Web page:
UK Commercial Property posts best returns since 1993 (UK)

UK commercial property investors enjoyed a year of stellar returns in 2005, with the IPD all property index released earlier today - posting its biggest gain since 1993.

The all property total return in 2005 was 19.1%. Equities were the best-performing asset class last year, delivering returns of 22.0%. Equities now also lead over three years but property is the best-performing UK asset over five and ten years. Property shares outperformed their physical and non-listed peers in 2005 with returns of 23.3%. At the sector level, office returns, at 20.4%, outpaced both retails and industrials for the first time since 2001. The Central London office market was particularly strong, as the recovery in the occupier market continued to strengthen. Industrial returns rose from 16.9% in 2004 to 18.4% in 2005, while retail returns, last years star performer, slipped from 20.5% in 2004 to 18.8% last year. Accordingly, the spread of returns between the sectors narrowed to 2.0% in 2005, from 5.3% in 2004, as yields in all sectors were driven down by the weight of money chasing a limited supply of property.

Table 1 UK Property Performance, 2005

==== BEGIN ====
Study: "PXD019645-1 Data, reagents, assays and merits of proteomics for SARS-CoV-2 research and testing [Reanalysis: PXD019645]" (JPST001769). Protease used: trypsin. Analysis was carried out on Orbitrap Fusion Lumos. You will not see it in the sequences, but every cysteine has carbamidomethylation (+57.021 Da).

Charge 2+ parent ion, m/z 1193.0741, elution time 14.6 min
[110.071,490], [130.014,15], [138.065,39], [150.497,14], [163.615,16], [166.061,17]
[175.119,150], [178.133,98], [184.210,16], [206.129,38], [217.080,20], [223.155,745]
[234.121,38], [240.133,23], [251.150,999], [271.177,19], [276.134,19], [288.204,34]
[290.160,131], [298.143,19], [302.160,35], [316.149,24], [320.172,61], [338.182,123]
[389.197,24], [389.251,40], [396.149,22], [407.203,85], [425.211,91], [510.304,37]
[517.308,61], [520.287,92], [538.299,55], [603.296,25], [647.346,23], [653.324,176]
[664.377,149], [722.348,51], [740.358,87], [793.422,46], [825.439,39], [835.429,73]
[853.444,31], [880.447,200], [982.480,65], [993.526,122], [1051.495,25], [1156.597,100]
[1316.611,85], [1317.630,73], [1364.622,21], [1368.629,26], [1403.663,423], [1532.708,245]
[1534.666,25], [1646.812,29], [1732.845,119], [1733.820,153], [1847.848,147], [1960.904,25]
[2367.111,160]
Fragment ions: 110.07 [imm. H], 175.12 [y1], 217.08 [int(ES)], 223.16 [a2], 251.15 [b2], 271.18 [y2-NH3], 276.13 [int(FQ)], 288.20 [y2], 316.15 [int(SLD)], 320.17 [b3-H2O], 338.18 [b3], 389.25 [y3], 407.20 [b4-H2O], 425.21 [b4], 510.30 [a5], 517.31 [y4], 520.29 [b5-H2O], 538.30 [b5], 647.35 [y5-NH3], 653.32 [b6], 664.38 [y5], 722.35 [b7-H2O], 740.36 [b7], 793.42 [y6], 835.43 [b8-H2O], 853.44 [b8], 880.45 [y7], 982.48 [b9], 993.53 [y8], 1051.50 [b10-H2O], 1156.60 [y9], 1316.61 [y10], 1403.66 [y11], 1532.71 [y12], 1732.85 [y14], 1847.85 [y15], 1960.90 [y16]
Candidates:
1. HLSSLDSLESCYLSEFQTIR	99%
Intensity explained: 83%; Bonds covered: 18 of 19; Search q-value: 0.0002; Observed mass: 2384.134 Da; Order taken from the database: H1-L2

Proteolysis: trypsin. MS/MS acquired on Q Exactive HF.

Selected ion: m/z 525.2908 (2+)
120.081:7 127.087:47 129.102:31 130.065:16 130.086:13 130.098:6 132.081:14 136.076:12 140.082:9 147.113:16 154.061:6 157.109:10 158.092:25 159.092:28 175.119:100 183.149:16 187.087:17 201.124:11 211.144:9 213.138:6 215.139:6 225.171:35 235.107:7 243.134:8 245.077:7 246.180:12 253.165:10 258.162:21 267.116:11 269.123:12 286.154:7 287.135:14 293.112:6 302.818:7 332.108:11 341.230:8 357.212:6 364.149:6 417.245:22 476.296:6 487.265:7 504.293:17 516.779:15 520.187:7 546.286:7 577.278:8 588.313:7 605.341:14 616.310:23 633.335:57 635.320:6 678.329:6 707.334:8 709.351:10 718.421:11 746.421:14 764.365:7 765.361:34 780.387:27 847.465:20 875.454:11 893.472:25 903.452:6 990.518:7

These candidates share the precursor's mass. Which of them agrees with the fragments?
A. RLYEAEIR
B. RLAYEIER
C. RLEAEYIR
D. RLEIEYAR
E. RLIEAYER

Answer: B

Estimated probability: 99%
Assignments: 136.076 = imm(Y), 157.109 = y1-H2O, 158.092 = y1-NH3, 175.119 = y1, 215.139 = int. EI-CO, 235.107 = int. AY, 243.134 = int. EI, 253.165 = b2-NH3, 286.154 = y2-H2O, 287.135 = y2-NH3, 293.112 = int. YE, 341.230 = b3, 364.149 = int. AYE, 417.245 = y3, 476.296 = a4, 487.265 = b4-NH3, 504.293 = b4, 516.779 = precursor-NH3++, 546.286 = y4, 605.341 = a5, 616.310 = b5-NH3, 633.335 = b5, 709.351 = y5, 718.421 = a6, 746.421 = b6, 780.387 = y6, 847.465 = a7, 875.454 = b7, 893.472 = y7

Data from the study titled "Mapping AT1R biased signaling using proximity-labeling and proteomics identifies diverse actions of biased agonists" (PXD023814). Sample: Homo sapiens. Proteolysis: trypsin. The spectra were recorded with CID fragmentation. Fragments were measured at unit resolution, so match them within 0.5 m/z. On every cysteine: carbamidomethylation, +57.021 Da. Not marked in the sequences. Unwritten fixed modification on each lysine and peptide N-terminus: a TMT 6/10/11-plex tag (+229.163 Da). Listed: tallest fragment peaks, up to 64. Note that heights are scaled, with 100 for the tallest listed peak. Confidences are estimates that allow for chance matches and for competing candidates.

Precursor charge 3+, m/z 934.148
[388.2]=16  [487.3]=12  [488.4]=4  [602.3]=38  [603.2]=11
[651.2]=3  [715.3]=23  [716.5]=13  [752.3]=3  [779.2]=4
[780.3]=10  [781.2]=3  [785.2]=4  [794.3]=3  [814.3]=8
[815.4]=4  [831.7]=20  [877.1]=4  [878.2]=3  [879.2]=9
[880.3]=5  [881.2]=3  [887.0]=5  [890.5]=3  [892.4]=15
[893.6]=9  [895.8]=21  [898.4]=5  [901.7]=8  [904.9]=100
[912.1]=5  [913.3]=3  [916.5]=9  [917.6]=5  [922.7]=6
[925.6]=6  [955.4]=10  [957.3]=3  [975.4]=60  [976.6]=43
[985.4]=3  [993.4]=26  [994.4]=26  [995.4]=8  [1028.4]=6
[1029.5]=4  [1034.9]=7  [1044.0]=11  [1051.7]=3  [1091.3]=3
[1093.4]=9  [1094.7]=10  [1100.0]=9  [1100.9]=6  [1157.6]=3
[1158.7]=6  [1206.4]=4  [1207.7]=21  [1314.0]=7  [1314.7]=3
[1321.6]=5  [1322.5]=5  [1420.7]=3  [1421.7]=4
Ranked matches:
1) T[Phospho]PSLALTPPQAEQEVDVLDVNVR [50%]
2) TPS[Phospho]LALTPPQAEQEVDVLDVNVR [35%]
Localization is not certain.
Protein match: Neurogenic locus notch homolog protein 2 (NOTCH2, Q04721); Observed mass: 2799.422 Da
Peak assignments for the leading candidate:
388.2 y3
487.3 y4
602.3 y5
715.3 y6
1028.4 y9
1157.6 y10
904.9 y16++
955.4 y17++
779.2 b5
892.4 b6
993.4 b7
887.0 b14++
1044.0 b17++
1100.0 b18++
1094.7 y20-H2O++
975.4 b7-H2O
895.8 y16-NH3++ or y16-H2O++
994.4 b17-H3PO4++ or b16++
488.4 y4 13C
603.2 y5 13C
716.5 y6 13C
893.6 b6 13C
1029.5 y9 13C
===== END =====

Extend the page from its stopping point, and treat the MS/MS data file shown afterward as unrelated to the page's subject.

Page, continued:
The all property yield finished 2005 at 6.0%, the lowest level ever recorded by IPD and just under 2% higher than that on 15 year gilt yields. Historically, a 2% buffer has been seen as a reasonable risk premium for

property, which may imply that property yields will become increasingly susceptible to interest rate rises in 2006 and beyond. Any such rise in rates would almost certainly produce a knock-on effect on property yields, and total returns on property would be adversely affected.

Ian Cullen, IPDs co-founding director said: "A fourth unprecedented year of accelerated yield compression, in the context of rental growth which still no more than matches inflation, leaves the market vulnerable to anything which may threaten such a fragile yield equilibrium interest rate rises, any switching in international capital flows, non-economic shocks"

Source: IPD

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